Sensors/Data Acquisition

High-Shock Sensors

Diversified Technical Systems (Seal Beach, CA) has released the 6DX PRO, a high-shock sensor with six degrees of freedom. The three angular rate sensors (18000 or 50000 deg/sec) deliver position data, while the three accelerometers (2000 or 20000 g) are rated for high-impact environments. The 19 × 19 × 14.5-mm enclosure weighs 12 grams. The 6DX PRO is also sealed, IP67 rated, and compliant with NHTSA, FAA, ISO 6487, and SAE J211 practices.

Posted in: Products, Sensors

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Gas and Vapor Sensors on Paper

These sensors can be used wherever chemical or gas sensors are used, such as in mining, security, biomedical, food processing, and agriculture. Ames Research Center, Moffett Field, California Sensors on paper have been proposed and fabricated to identify gas or vapors (chemicals). Traditional sensors are based on hard substrates such as silicon. Sensors fabricated on paper are cheaper, foldable, flexible, and bio - degradable. Paper electronics is an emerging area. Logic devices, memory, RFID (radio-frequency identification) tags, etc. have been demonstrated. Sensors on paper will be another building block to achieve complete, true paper electronics.

Posted in: Briefs, Sensors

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Intelligent Flamefinder Detection and Alert System

This method detects and localizes both leaks and flames of hydrogen. Stennis Space Center, Mississippi While NASA facilities already use huge volumes of hydrogen as a propellant/fuel, many other federal and state programs across the country are looking at potentially expanding the use of hydrogen. There are, however, significant challenges associated with hydrogen use. These include a tendency to leak through seals (due to the very small size of the hydrogen atom) that ordinarily would efficiently stop most other materials, a very high diffusion rate, a huge explosive mixture range, and the fact that hydrogen burns with an invisible flame. Therefore, hydrogen leak detection is an important capability associated with a safe and operational work environment for NASA facilities, as well as at any other location/site that would potentially use this fuel. At the time of this reporting, there is not a technology that provides simple, inexpensive, and wide-coverage methods that enable large quantities of hydrogen to be monitored. Sensors that are available tend to be limited to either a very short range, or have no directionality. For instance, a standard hydrogen sensor detects an increase in hydrogen, but cannot determine if that increase is from a small leak nearby or a larger leak some distance upwind. A technology that is capable of alerting and providing emergency detection information about hydrogen leakage would be beneficial and increase overall safety.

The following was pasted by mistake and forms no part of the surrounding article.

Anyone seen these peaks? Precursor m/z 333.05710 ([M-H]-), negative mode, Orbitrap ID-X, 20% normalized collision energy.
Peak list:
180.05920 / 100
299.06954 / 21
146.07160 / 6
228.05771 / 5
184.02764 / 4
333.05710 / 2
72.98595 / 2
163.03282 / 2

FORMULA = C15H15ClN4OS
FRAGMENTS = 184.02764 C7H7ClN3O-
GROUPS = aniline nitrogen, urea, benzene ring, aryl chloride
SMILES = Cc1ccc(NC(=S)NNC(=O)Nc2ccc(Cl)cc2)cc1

Posted in: Briefs, Sensors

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Load-Indicating Sensor for Lines and Cords

Tension-indicating device will indicate the peak load that the cord is subjected to. Lyndon B. Johnson Space Center, Houston, Texas During the development of parachute systems, it is desirable to size the lines correctly, and to pack and deploy the parachute in a manner that produces uniform loading among the lines. Analytical methods would greatly reduce the cost of development; however, test verification is essential. This is extremely difficult to do with small lines, as there may be hundreds of lines in a multi-parachute deployment. The load-indicating sensors developed at JSC are extremely small, do not interfere with packing, do not change the load capacity of the lines, and can be inserted into an existing, assembled parachute system.